Therefore the spirit of the depths forced me to speak to my soul, to call upon her as a living and self-existing being. I had to become aware that I had lost my soul.

I had to recognize and accept that my soul is a child and that my God in my soul is a child.
If you are boys, your God is a woman.
If you are women, your God is a boy.
If you are men, your God is a maiden.
The God is where you are not.
So: it is wise that one has a God; this serves for your perfection.
Carl Jung, The Red Book

From this we learn how the spirit of the depths considers the soul: he sees her as a living and self-existing being, and with this he contradicts the spirit of this time for whom the soul is a thing dependent on man, which lets herself be judged and arranged, and whose circumference we can grasp. I had to accept that what I had previously called my soul was not at all my soul, but a dead system. Hence I had to speak to my soul as to something far off and unknown, which did not exist through me, but through whom I existed.

He whose desire turns away from outer things, reaches the place of the soul. If he does not find the soul, the horror of emptiness will overcome him, and fear will drive him with a whip lashing time and again in a desperate endeavor and a blind desire for the hollow things of the world. He becomes a fool through his endless desire, and forgets the way of his soul, never to find her again. He will run after all things, and will seize hold of them, but he will not find his soul, since he would find her only in himself. Truly his soul lies in things and men, but the blind one seizes things and men, yet not his soul in things and men. He has no knowledge of his soul. How could he tell her apart from things and men? He could find his soul in desire itself, but not in the objects of desire. If he possessed his desire, and his desire did not possess him, he would lay a hand on his soul, since his desire is the image and expression of his soul.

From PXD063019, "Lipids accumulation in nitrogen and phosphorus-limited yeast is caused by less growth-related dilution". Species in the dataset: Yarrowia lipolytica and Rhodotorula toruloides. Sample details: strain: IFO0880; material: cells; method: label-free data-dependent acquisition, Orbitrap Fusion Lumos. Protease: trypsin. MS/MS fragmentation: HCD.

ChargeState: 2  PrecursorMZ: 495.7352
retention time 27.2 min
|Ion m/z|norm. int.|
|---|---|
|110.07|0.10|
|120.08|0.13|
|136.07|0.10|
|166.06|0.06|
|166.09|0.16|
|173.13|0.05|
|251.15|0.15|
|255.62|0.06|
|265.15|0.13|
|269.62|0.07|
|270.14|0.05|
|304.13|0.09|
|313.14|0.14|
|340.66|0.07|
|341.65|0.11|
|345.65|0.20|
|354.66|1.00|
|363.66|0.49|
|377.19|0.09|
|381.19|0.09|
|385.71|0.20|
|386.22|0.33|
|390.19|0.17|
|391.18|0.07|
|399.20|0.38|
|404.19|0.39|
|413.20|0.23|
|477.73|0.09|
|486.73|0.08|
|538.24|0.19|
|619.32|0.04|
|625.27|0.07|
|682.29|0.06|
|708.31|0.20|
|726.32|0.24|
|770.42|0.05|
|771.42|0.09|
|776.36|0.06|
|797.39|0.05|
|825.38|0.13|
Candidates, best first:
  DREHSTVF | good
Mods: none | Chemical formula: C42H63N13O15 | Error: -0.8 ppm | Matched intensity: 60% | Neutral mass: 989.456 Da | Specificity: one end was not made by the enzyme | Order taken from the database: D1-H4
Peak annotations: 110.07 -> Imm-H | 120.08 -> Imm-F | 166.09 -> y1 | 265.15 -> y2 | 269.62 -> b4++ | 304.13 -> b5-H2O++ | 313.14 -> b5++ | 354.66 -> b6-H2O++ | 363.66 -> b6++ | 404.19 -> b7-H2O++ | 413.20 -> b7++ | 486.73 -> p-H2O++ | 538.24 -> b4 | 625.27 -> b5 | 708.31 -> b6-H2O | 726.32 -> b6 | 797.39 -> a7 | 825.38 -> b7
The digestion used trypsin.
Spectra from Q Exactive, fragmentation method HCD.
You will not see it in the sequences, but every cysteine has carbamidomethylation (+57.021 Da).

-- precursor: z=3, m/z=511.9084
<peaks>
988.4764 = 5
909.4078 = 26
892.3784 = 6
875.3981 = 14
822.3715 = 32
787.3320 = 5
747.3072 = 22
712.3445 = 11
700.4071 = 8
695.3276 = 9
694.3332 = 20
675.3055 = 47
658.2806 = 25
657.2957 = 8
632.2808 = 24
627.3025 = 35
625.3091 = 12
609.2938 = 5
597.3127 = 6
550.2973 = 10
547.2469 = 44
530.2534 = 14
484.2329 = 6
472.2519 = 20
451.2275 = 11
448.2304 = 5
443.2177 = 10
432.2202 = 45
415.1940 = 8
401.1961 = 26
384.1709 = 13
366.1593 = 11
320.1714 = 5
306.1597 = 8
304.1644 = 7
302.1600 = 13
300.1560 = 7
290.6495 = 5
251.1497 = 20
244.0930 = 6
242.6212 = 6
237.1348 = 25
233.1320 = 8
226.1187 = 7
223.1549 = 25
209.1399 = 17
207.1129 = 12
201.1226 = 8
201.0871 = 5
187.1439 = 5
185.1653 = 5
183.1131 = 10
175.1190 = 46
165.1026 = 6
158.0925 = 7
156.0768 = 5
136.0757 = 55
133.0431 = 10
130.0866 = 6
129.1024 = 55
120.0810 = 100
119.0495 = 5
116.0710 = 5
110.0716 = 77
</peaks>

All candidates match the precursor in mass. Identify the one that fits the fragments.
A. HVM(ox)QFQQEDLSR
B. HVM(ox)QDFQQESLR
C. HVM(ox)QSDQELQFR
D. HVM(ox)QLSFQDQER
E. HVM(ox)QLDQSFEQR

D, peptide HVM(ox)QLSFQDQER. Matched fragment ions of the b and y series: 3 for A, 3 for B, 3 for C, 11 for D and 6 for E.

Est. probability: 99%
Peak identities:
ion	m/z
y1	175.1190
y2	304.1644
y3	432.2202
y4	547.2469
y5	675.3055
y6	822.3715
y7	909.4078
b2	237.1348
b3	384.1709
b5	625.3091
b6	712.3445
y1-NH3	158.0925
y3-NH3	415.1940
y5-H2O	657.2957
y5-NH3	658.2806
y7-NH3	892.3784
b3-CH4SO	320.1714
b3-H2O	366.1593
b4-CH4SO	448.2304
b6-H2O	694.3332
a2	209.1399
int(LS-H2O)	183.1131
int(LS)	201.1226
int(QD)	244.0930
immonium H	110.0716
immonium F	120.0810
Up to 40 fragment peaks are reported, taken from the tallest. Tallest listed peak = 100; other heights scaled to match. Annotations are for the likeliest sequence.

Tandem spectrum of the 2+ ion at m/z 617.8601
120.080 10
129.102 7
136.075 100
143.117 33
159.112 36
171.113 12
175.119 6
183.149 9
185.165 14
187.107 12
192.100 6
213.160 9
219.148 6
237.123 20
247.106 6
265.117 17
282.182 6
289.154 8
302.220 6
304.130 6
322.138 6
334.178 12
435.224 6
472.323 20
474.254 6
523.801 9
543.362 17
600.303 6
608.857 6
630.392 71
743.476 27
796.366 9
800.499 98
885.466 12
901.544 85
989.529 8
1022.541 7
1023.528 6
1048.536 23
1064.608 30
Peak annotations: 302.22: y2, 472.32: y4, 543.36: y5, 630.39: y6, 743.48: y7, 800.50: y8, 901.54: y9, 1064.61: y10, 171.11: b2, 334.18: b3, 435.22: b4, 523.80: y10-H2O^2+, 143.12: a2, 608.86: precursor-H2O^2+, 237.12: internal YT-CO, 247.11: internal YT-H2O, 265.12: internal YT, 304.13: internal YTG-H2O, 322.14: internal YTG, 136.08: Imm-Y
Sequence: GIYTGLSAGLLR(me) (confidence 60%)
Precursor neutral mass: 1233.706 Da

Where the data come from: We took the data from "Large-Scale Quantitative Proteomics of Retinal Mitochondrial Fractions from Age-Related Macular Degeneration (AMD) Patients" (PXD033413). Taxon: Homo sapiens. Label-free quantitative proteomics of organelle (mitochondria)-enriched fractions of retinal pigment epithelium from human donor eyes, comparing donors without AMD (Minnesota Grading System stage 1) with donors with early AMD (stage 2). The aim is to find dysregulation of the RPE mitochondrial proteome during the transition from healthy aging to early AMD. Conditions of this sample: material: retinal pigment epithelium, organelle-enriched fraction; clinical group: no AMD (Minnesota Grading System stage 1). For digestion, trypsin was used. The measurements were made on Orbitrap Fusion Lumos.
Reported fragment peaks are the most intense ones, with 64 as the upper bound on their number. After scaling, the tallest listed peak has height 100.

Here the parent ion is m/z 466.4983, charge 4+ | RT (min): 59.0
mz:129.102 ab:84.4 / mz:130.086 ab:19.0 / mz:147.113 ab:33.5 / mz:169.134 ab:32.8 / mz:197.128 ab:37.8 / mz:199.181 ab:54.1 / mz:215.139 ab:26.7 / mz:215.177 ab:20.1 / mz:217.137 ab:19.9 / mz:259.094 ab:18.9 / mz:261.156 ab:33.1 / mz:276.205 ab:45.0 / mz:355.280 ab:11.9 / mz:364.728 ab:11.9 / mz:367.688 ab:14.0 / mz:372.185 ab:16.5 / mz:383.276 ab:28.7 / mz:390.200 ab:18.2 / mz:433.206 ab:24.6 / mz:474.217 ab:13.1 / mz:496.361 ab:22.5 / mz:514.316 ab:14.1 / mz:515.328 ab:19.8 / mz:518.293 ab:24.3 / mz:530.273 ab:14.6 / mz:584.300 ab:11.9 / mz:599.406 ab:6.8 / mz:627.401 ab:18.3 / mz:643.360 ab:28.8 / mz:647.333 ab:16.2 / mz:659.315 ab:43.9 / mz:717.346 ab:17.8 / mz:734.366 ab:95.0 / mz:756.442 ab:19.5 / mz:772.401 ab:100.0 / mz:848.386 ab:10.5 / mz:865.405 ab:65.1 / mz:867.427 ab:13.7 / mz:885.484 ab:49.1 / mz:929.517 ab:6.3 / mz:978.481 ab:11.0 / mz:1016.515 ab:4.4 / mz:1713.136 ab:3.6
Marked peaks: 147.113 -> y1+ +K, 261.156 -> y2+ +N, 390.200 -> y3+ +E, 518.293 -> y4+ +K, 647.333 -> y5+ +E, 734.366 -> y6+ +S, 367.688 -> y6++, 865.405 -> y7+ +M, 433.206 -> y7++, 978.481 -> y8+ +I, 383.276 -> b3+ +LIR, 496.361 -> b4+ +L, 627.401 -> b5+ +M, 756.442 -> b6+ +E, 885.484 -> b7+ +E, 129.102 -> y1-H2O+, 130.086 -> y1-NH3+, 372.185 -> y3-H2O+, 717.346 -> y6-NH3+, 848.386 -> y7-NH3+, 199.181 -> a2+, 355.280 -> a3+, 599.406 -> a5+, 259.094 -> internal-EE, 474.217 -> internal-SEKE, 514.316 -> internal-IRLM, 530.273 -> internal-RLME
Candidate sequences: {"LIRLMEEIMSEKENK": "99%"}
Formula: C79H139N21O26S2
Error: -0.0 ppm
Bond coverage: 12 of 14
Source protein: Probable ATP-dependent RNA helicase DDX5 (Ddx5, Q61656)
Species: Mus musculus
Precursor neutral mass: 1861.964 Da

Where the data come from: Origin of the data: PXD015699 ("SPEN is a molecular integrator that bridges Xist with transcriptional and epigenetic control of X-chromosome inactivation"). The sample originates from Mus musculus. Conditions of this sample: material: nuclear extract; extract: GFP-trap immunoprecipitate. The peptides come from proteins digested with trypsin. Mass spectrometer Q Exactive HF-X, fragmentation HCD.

If we possess the image of a thing, we possess half the thing. The image of the world is half the world. He who possesses the world but not its image’ possesses only half the world, since his soul is poor and has nothing. The wealth of the soul exists in images. He who possesses the image of the world, possesses half the world, even if his humanity is poor and owns nothing. But hunger makes the soul into a beast that devours the unbearable and is poisoned by it. My friends, it is wise to nourish the soul, otherwise you will breed dragons and devils in your heart.

–Carl Gustav Jung
LIBER PRIMUS fol. ii(v) / iii(r)


The Red Book is published by W. W. Norton & Company.

This exact facsimile of The Red Book reveals not only an extraordinary mind at work but also the hand of a gifted artist and calligrapher. Interspersed among more than two hundred lovely illuminated pages are paintings whose influences range from Europe, the Middle East, and the Far East to the native art of the new world. The Red Book, much like the handcrafted “Books of Hours” from the Middle Ages, is unique. Both in terms of its place in Jung’s development and as a work of art, its publication is a landmark.